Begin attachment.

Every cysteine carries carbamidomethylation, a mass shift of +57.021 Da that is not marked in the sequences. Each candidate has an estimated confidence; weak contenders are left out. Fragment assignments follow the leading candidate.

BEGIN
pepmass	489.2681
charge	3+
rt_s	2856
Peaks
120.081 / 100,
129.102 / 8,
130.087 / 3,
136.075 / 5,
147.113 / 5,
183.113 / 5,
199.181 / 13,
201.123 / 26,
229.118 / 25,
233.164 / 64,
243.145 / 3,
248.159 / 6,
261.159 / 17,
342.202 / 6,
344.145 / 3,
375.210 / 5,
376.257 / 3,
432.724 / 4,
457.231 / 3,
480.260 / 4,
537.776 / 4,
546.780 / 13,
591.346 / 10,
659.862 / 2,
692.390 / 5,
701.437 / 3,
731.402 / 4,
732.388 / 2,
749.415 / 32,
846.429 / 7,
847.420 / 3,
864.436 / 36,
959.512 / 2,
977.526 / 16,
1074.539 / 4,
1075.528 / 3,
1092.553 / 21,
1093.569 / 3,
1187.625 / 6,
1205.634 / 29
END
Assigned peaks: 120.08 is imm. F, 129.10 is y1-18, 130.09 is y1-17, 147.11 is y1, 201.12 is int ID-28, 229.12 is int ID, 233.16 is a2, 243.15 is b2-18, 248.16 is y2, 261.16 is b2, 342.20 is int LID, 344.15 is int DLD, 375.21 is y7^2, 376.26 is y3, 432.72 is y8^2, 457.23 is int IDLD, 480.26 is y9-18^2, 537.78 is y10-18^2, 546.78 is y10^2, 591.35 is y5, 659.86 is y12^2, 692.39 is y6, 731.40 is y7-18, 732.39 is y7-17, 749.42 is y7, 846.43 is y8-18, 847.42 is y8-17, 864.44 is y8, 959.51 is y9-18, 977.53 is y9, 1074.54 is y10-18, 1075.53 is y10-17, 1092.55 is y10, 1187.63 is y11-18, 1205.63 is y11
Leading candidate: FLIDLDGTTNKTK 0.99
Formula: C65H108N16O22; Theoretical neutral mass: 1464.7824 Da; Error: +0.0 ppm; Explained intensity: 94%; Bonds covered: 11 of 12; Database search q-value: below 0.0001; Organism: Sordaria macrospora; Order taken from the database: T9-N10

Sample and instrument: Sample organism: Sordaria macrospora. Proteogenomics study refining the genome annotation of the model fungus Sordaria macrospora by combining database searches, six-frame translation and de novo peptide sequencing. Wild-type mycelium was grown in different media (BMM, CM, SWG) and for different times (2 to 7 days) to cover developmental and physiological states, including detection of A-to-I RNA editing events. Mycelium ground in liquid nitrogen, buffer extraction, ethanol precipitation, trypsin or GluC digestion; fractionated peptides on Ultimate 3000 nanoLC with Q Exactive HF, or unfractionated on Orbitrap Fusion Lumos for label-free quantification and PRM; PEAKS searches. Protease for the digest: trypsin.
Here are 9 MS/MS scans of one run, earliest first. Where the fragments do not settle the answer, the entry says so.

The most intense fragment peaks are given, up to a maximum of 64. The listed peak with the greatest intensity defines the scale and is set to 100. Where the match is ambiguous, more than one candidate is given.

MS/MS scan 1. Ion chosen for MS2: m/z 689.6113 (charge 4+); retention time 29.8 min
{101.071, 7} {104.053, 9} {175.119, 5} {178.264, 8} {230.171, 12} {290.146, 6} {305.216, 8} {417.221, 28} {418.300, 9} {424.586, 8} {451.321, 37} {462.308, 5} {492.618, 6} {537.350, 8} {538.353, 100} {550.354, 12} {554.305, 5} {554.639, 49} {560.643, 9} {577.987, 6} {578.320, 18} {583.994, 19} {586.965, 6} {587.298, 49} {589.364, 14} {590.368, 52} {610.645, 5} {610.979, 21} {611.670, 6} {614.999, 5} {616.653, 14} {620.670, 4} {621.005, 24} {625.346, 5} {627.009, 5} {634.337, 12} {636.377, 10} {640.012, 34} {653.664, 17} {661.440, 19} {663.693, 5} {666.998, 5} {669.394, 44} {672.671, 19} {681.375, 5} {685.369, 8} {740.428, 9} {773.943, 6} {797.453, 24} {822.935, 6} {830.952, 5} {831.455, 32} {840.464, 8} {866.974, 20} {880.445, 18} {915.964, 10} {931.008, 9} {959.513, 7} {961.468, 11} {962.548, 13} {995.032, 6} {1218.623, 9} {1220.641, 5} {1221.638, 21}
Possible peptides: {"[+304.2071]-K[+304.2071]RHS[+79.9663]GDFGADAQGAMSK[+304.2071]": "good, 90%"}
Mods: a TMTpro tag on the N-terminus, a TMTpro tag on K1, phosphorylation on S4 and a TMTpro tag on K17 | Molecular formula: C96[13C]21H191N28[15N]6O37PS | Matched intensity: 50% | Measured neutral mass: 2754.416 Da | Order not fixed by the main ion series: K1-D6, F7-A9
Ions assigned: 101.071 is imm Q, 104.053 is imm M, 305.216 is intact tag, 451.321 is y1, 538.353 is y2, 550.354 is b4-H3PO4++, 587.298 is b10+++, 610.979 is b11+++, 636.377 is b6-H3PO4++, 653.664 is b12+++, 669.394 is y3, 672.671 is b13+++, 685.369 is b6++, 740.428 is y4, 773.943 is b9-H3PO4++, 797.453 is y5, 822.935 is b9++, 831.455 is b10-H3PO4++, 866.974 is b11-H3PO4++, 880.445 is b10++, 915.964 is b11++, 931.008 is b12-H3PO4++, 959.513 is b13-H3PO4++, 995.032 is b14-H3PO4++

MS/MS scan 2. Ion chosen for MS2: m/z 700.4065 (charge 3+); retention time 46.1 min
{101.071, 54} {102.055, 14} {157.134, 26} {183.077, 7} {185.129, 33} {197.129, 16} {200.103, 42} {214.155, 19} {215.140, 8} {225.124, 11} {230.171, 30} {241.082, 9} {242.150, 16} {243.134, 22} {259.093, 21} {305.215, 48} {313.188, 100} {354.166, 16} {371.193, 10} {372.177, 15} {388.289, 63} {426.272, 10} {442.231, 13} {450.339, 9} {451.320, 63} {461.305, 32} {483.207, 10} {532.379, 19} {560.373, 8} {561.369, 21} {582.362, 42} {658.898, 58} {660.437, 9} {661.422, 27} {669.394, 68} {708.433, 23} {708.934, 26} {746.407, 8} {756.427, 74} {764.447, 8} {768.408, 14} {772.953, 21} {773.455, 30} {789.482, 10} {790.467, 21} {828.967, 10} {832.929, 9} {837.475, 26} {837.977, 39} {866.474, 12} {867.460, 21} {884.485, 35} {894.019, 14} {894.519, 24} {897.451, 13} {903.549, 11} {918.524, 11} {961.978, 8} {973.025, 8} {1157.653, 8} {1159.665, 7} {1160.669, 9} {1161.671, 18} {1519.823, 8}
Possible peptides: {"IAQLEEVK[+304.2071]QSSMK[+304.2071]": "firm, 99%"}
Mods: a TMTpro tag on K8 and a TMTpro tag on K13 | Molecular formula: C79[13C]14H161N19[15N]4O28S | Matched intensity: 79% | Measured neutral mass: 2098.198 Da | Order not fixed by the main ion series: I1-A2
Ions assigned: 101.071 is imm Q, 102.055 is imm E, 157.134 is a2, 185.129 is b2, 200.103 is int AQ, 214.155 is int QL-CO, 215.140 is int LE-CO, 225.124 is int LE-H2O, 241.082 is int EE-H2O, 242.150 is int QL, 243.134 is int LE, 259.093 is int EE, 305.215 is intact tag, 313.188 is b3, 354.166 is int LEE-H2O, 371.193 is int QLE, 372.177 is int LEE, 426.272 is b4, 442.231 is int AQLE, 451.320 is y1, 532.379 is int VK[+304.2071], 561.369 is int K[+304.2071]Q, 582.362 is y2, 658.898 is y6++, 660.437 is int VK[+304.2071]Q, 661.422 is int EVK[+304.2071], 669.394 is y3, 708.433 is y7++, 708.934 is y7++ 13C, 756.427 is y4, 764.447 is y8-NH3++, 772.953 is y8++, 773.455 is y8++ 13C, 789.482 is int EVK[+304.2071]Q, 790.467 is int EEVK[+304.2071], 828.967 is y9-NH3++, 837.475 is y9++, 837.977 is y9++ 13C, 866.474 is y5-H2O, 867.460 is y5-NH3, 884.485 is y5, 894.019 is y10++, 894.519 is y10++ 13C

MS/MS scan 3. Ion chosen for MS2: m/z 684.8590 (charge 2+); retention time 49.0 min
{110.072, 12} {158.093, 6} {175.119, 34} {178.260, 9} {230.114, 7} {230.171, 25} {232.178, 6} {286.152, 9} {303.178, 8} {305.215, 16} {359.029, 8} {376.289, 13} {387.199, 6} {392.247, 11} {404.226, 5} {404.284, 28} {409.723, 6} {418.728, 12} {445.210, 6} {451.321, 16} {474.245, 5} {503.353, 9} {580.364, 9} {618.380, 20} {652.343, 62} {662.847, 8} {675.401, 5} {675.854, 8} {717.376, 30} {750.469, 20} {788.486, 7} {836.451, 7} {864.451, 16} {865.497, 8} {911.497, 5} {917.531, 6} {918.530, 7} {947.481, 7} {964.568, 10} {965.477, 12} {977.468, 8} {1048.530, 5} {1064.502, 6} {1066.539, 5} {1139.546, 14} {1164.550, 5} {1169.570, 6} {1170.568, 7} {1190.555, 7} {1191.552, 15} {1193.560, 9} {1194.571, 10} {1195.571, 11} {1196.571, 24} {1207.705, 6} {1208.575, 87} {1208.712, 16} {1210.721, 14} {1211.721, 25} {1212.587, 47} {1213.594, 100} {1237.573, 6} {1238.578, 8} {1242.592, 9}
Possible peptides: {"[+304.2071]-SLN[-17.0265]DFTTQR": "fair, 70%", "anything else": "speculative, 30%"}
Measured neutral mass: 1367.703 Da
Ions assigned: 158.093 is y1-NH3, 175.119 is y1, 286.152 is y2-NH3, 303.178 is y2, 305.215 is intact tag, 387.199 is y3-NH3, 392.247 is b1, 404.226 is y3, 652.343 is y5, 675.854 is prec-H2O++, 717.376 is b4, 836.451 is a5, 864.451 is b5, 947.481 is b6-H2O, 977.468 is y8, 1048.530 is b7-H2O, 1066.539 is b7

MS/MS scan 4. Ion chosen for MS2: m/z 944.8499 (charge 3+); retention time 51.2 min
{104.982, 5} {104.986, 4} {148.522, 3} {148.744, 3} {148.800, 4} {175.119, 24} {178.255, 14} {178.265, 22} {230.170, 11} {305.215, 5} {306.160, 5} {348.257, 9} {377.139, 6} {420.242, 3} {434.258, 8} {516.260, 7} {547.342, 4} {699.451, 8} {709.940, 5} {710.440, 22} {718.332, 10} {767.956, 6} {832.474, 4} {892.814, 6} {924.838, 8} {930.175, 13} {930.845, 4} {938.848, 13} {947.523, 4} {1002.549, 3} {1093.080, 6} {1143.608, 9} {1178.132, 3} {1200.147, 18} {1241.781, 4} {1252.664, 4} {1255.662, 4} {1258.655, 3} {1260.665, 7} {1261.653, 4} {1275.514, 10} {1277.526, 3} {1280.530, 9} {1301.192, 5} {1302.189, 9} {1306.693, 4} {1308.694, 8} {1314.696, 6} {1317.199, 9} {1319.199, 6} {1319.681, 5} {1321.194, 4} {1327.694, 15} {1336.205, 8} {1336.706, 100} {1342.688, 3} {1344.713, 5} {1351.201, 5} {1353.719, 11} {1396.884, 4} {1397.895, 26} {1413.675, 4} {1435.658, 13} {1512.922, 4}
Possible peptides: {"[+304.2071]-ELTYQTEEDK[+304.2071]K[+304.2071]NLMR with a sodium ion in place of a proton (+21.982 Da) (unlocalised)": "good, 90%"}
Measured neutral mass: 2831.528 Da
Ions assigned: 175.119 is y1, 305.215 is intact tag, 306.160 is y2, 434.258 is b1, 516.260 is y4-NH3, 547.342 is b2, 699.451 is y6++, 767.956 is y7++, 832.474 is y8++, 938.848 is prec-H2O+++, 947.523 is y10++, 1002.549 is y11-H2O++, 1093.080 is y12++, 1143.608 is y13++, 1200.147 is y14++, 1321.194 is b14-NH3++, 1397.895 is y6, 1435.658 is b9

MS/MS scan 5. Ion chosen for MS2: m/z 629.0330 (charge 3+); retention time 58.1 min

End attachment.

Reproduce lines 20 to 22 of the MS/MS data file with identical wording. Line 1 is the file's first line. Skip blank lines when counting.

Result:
342.202 / 6,
344.145 / 3,
375.210 / 5,